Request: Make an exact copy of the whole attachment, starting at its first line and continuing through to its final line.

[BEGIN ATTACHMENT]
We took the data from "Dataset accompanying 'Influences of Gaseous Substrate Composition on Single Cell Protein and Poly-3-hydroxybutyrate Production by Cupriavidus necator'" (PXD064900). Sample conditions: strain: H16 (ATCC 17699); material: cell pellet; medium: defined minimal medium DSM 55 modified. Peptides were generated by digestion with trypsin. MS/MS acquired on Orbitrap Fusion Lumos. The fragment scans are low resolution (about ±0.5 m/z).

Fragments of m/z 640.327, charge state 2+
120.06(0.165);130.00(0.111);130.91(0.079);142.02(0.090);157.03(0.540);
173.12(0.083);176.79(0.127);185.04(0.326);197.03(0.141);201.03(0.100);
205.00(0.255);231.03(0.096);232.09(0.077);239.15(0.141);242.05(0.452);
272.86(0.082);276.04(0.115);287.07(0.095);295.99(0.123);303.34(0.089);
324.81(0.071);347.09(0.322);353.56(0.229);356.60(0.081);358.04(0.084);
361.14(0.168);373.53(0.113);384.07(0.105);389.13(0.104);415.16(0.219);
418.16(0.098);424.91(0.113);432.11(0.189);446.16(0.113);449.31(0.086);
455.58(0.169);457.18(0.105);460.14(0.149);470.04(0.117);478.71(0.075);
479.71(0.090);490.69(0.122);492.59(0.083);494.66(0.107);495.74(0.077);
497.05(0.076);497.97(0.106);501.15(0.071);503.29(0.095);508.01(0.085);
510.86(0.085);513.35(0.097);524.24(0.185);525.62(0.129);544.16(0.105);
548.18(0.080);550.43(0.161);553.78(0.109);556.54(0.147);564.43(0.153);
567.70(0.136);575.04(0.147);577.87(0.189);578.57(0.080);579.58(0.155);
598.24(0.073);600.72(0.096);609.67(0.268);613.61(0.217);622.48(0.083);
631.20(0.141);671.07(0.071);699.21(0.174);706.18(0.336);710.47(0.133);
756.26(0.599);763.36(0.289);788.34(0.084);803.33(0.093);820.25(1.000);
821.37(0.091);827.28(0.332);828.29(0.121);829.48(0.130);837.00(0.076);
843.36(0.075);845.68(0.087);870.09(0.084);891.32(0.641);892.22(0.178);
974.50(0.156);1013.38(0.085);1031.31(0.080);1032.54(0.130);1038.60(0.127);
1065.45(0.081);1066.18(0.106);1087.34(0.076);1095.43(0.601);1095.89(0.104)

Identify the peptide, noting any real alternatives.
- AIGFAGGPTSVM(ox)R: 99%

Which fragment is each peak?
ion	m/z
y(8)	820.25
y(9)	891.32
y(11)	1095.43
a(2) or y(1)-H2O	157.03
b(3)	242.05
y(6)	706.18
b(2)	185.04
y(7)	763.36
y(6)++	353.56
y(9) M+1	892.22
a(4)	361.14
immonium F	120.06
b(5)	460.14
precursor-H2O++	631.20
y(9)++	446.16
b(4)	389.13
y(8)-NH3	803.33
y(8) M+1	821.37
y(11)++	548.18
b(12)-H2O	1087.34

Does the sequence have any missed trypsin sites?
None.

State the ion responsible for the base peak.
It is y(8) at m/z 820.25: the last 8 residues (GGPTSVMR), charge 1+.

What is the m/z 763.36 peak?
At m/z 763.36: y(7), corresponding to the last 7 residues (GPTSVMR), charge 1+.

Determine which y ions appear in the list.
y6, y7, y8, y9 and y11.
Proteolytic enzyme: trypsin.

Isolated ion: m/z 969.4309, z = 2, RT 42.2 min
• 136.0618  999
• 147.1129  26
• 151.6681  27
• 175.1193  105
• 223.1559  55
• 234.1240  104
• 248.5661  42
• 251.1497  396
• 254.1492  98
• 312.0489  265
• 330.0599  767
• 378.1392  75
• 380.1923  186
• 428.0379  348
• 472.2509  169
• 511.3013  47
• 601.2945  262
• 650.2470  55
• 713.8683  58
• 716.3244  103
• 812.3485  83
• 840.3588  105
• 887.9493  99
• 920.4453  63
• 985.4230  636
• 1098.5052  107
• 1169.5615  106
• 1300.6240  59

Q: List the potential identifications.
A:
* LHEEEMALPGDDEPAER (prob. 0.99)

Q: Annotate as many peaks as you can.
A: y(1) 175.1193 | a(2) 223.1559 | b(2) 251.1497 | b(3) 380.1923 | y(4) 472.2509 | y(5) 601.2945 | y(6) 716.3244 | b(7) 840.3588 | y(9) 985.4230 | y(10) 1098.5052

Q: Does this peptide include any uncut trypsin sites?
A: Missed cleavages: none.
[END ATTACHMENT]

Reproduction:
We took the data from "Dataset accompanying 'Influences of Gaseous Substrate Composition on Single Cell Protein and Poly-3-hydroxybutyrate Production by Cupriavidus necator'" (PXD064900). Sample conditions: strain: H16 (ATCC 17699); material: cell pellet; medium: defined minimal medium DSM 55 modified. Peptides were generated by digestion with trypsin. MS/MS acquired on Orbitrap Fusion Lumos. The fragment scans are low resolution (about ±0.5 m/z).

Fragments of m/z 640.327, charge state 2+
120.06(0.165);130.00(0.111);130.91(0.079);142.02(0.090);157.03(0.540);
173.12(0.083);176.79(0.127);185.04(0.326);197.03(0.141);201.03(0.100);
205.00(0.255);231.03(0.096);232.09(0.077);239.15(0.141);242.05(0.452);
272.86(0.082);276.04(0.115);287.07(0.095);295.99(0.123);303.34(0.089);
324.81(0.071);347.09(0.322);353.56(0.229);356.60(0.081);358.04(0.084);
361.14(0.168);373.53(0.113);384.07(0.105);389.13(0.104);415.16(0.219);
418.16(0.098);424.91(0.113);432.11(0.189);446.16(0.113);449.31(0.086);
455.58(0.169);457.18(0.105);460.14(0.149);470.04(0.117);478.71(0.075);
479.71(0.090);490.69(0.122);492.59(0.083);494.66(0.107);495.74(0.077);
497.05(0.076);497.97(0.106);501.15(0.071);503.29(0.095);508.01(0.085);
510.86(0.085);513.35(0.097);524.24(0.185);525.62(0.129);544.16(0.105);
548.18(0.080);550.43(0.161);553.78(0.109);556.54(0.147);564.43(0.153);
567.70(0.136);575.04(0.147);577.87(0.189);578.57(0.080);579.58(0.155);
598.24(0.073);600.72(0.096);609.67(0.268);613.61(0.217);622.48(0.083);
631.20(0.141);671.07(0.071);699.21(0.174);706.18(0.336);710.47(0.133);
756.26(0.599);763.36(0.289);788.34(0.084);803.33(0.093);820.25(1.000);
821.37(0.091);827.28(0.332);828.29(0.121);829.48(0.130);837.00(0.076);
843.36(0.075);845.68(0.087);870.09(0.084);891.32(0.641);892.22(0.178);
974.50(0.156);1013.38(0.085);1031.31(0.080);1032.54(0.130);1038.60(0.127);
1065.45(0.081);1066.18(0.106);1087.34(0.076);1095.43(0.601);1095.89(0.104)

Identify the peptide, noting any real alternatives.
- AIGFAGGPTSVM(ox)R: 99%

Which fragment is each peak?
ion	m/z
y(8)	820.25
y(9)	891.32
y(11)	1095.43
a(2) or y(1)-H2O	157.03
b(3)	242.05
y(6)	706.18
b(2)	185.04
y(7)	763.36
y(6)++	353.56
y(9) M+1	892.22
a(4)	361.14
immonium F	120.06
b(5)	460.14
precursor-H2O++	631.20
y(9)++	446.16
b(4)	389.13
y(8)-NH3	803.33
y(8) M+1	821.37
y(11)++	548.18
b(12)-H2O	1087.34

Does the sequence have any missed trypsin sites?
None.

State the ion responsible for the base peak.
It is y(8) at m/z 820.25: the last 8 residues (GGPTSVMR), charge 1+.

What is the m/z 763.36 peak?
At m/z 763.36: y(7), corresponding to the last 7 residues (GPTSVMR), charge 1+.

Determine which y ions appear in the list.
y6, y7, y8, y9 and y11.
Proteolytic enzyme: trypsin.

Isolated ion: m/z 969.4309, z = 2, RT 42.2 min
• 136.0618  999
• 147.1129  26
• 151.6681  27
• 175.1193  105
• 223.1559  55
• 234.1240  104
• 248.5661  42
• 251.1497  396
• 254.1492  98
• 312.0489  265
• 330.0599  767
• 378.1392  75
• 380.1923  186
• 428.0379  348
• 472.2509  169
• 511.3013  47
• 601.2945  262
• 650.2470  55
• 713.8683  58
• 716.3244  103
• 812.3485  83
• 840.3588  105
• 887.9493  99
• 920.4453  63
• 985.4230  636
• 1098.5052  107
• 1169.5615  106
• 1300.6240  59

Q: List the potential identifications.
A:
* LHEEEMALPGDDEPAER (prob. 0.99)

Q: Annotate as many peaks as you can.
A: y(1) 175.1193 | a(2) 223.1559 | b(2) 251.1497 | b(3) 380.1923 | y(4) 472.2509 | y(5) 601.2945 | y(6) 716.3244 | b(7) 840.3588 | y(9) 985.4230 | y(10) 1098.5052

Q: Does this peptide include any uncut trypsin sites?
A: Missed cleavages: none.